Kolkata features as a location provider, the name of a night-club, and a playground to stage a spectacular tribute to 1970s’ cinema in Ali Abbas Zafar’s Gunday. Zafar’s second movie after Mere Brother Ki Dulhan is a retro tribute that has most of the elements of the Amitabh Bachchan-Shashi Kapoor-Vinod Khanna cinema down pat: good-hearted heroes pushed by circumstance to the wrong side of the tracks, an ultra-glamourous heroine who might lose her nerve but never her poise, a hot-on-the-trail policeman, games of loyalty and betrayal, anachronistic period details, proper introductions for key characters, spectacularly staged action, a pre-climax loo break song sequence, and a pantomime of social commentary. The characters might have been inspired by Bachchan, particularly his Deewaarand Kaala Patthar, but they don’t have a trace of the angst or anguish of his angry young man. Gunday’s muscular leads are fitter and better oiled than the heroes they are supposed to resemble, but they remain just as virtuous, apolitical and virginal. And they are boys, rather than men (the heroine’s words, not ours).
Bikram (Ranveer Singh) and Bala (Arjun Kapoor) are refugees of the Indo-Pak 1971 war who become Kolkata’s Numero Duo gangsters in the 1980s. They are not as different from each other as the screenplay would have you believe, but Bala does have one up on Bikram—he has mastered the delicate and highly prized skill of painting the eyes of Durga idols. The Kolkata setting is juiced to its limits in Gunday, but it gives the film immense flavour and a sense of place, unlike recent releases that seem to be moving from one studio lot to the next.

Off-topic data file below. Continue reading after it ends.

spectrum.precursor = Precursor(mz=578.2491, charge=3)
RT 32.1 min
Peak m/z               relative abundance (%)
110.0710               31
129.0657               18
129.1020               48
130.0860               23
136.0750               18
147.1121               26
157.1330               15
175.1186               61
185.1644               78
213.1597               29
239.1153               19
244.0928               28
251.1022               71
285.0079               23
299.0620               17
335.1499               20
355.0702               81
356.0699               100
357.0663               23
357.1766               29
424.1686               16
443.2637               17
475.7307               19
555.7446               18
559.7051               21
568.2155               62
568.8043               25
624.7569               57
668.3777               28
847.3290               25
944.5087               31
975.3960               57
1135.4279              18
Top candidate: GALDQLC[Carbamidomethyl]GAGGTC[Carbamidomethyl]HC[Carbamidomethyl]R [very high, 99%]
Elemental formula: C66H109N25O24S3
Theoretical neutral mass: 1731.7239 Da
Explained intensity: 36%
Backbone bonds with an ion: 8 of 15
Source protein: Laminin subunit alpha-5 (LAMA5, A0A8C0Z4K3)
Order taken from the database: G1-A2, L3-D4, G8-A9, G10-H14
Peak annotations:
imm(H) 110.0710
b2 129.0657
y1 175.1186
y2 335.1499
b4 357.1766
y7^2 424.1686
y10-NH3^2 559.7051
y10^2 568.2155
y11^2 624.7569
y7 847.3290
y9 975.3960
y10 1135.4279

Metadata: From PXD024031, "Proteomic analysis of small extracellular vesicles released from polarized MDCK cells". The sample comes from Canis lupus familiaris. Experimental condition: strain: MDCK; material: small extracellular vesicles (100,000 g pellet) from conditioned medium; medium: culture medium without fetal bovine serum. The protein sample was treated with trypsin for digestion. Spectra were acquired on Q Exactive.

Buddies Bikram and Bala seek pleasure and business together, cutely own a boat with their initials on it and share a bed and a wardrobe full of open-necked shirts until trouble comes beckoning in the form of the knockout cabaret dancer Nandita (Priyanka Chopra) and wisecrack-dispensing policeman Satyajeet (Irrfan Khan), who is determined to end their racket. Khan has been billed as a “special appearance” in the credits. His screen appearances in Gunday are truly special. Just when it looks as though Bikram and Bala have crossed tolerance limits with their repeated exchange of meaningful glances, bare-chested braggadocio and clenched-teeth dialogue delivery (Kapoor, in particular, spits out his words like pieces of indigestible food), Khan slides into a scene and takes full control of it. He is the movie’s inner critic, questioning the admittedly slim motivations of the gangsters and the logic of their actions with the perfectly placed throwaway line.
Neither Singh nor Kapoor are particularly convincing as dangerous gangsters, but Chopra is wide awake to the possibilities of her Parveen Babi-esque role, and fits perfectly into the movie’s milieu. Rajat Poddar’s fashionably distressed production design and cinematographer Aseem Mishra’s flamboyant flourishes and the bright colour palette locate Gundayas a tribute to the 1970s that looks far better than the original. Cast in the same mould as Karan Malhotra’s Agneepath and Milan Luthria’s Once Upon a Time in Mumbaai, Gunday moves at a satisfying clip from the beginning to the end. It’s formula food for the present day, spiced with flamboyance, a fair sense of rhythm that occasionally slackens during the 153-minute running time, and a clear understanding of the meaning of popular entertainment, Hindi movie style.
If this means setting a film in a city with a complex political history but choosing to showcase landmarks and religious festivities over industrial unrest and its Communist past and using the colour red purely for effect, so be it. This is a movie about carefree young men for the multiplex going unangry youth, for whom a strike has more to do with baseball than labour.
Gunday released in theatres on Friday.